Pets make wonderful companions and bring much joy to our lives. Whether you own a cat, dog, bird, fish or lizard, you always find comfort and entertainment in spending time with your animal friend. Moreover, if you have been diagnosed with mental health issues like chronic anxiety or have disabilities like visual impairment, your pet is crucial in navigating daily life. Maybe you were hoping to take your pet along with you as you move into your new dorm room, but the administration told you that it wouldn’t be an option. Here are the reasons why student residential houses don’t allow pets:
1. Pets Can Damage School Property
Animals like dogs and cats make a lot of messes. They poop, pee, shed and scratch, which may not be an issue when you’re in your own space. However, when you’re on school property, using school facilities, such messes will be difficult and expensive to clean up. Moreover, pets can knock over and destroy fragile things that will be expensive to replace. For dorms to accommodate pets, they would have to raise their prices which would not be fair to the students who don’t own pets. That’s why it’s easier for dorm administrations to ban them altogether. If you have a support animal that has undergone adequate training, you can consult with your dorm administration to check if they can grant you an exception.
2. Dorm Rooms Are Not Conducive For Pets
Student housing facilities are often crowded and noisy. Many students share one block, and students come and go at different hours of the day and night. Such an environment is not conducive to keeping pets, especially those who prefer familiarity and stability. Also, most dorm rooms are hardly bigger than 4 square meters, making them too cramped to accommodate you, your roommate and your pet. Keeping a pet in such unfavorable conditions may lead them to become hostile or sickly. However, if you’re still keen on staying with your pet, some student apartments have pet-friendly rooms and dog parks to accommodate your pet. For example, if you attend the University of Charlotte in North Carolina. You can find UNCC off-campus housing perfect for you and your pet.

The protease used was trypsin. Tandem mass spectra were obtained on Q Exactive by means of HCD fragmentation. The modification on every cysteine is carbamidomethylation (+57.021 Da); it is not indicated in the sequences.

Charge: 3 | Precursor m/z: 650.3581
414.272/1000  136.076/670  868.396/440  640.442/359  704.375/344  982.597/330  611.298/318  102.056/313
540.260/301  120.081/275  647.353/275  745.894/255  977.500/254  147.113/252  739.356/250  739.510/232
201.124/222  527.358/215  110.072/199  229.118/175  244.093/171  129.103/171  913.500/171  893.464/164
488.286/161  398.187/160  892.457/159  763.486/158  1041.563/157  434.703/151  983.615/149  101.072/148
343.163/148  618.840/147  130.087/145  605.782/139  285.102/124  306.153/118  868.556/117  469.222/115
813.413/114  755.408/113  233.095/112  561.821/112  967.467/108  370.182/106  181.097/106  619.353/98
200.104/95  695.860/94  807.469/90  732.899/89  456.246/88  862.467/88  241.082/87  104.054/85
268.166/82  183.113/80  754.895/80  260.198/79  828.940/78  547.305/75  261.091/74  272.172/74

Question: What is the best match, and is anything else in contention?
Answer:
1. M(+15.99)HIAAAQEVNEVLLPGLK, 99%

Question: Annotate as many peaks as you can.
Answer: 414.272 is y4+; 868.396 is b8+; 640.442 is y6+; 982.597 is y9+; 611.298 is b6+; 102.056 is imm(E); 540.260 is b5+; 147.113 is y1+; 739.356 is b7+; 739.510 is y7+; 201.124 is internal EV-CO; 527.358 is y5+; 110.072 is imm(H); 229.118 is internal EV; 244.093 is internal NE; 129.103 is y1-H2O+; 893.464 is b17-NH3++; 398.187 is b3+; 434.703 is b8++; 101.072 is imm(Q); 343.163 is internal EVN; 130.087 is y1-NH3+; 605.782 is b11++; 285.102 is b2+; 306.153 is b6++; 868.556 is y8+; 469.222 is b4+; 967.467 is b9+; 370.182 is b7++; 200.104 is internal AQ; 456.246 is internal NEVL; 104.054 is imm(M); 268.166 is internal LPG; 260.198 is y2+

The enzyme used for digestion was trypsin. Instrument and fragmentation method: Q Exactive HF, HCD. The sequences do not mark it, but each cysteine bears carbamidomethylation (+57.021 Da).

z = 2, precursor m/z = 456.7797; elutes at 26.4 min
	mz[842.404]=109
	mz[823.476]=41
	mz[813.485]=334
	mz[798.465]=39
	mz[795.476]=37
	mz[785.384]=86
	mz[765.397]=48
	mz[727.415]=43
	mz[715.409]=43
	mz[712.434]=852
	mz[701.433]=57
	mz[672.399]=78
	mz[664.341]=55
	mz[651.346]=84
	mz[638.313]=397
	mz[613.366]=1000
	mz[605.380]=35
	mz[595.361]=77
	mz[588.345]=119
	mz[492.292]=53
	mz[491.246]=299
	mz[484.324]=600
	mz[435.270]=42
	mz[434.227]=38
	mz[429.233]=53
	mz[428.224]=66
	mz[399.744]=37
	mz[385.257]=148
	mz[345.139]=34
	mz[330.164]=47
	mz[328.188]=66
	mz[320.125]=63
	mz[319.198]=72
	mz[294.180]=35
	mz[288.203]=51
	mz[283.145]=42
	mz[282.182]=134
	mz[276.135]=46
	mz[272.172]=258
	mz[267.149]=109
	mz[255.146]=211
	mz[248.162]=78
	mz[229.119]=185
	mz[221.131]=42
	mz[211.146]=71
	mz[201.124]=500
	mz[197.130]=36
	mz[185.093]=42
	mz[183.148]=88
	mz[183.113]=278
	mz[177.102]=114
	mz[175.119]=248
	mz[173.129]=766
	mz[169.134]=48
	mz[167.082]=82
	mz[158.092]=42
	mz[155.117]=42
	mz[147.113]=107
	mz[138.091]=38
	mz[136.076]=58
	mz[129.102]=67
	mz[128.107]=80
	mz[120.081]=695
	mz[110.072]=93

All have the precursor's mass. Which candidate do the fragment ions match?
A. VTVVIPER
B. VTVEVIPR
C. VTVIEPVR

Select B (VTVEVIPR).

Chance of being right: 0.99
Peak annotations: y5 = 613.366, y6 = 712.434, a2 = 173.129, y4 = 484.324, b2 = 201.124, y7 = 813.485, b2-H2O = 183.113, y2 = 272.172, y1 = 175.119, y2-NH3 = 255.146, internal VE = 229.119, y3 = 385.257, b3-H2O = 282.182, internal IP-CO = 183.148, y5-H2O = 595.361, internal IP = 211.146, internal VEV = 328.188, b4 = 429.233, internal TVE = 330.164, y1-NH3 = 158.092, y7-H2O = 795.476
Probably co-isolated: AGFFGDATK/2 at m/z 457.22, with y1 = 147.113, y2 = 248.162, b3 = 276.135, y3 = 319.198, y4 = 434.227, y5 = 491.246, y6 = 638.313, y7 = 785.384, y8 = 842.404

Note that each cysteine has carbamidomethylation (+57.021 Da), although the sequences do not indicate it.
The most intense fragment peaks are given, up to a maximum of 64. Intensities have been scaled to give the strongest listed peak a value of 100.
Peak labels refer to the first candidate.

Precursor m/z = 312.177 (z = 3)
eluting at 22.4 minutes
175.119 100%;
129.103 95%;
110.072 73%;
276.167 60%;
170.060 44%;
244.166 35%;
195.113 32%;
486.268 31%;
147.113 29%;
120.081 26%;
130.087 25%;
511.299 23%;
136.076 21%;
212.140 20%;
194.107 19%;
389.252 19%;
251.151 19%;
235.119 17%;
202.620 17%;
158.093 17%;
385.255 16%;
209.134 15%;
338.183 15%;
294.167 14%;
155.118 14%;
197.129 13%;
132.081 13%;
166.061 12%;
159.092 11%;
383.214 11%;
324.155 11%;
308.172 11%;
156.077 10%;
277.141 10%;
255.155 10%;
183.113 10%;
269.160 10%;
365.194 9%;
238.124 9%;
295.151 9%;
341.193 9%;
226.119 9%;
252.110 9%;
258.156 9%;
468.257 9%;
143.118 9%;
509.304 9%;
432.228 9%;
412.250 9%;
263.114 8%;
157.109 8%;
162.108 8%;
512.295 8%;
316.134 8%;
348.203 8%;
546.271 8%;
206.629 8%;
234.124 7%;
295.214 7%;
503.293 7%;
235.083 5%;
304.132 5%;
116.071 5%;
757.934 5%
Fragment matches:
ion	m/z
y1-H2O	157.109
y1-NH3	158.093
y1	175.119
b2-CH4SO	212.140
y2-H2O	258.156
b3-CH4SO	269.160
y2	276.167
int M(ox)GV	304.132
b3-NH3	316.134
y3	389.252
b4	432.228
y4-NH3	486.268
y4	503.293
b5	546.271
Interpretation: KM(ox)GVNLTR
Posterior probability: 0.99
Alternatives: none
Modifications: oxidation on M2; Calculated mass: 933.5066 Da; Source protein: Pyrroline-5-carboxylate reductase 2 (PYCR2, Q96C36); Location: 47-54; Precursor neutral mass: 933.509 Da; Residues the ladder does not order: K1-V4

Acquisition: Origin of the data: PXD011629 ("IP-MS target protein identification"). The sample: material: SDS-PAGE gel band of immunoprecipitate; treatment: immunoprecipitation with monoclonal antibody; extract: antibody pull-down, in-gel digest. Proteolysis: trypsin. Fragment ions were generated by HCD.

3. Pets Can Be A Hazard To Other Students
A recent study revealed that 20% of adults are allergic to cats and dogs in the US. This means that many of your fellow students will have pet allergies, making it a health hazard to keep pets in dorms. Other than that, many students simply aren’t as accommodating to pets as you are. For example, your pet lizard or tarantula may be adorable for you, but another student may have phobias related to lizards and tarantulas. Moreover, some religions do not allow contact with dogs. Also, a poorly trained pet can attack another student and cause them harm, which will be a complex case to resolve. Because of this clash of interests, it’s better to forbid any pets to be fair to the students who don’t own pets, which is the case for most people.
4. Isolation And Loneliness
College life is hectic, and you’ll spend a lot of time outside your dorm room – in class, lab, library or out with friends. Moreover, if you’ll be juggling school with work, you’ll barely have time to entertain your pet and keep them company. With such a crazy, unpredictable schedule, keeping your pet locked up in the room for all those hours would be cruel. Dogs need to go out for regular walks; otherwise, they will fall sick or become hostile. Few people will be willing to watch your pet as you’re out and about. You’ll have a sick, unhappy pet at the end of the semester. The best thing would be to leave your pet at home with your family and visit them there when you can.
Pets are wonderful companions who take away some stress from our daily life. However, they aren’t allowed in public residential places like dorms. Pets can damage school property and become hazardous to other students. Also, a cramped, noisy dorm room won’t be the ideal environment for your pet. If you want the best for your pet, make an alternative arrangement for them before you start living in a dorm.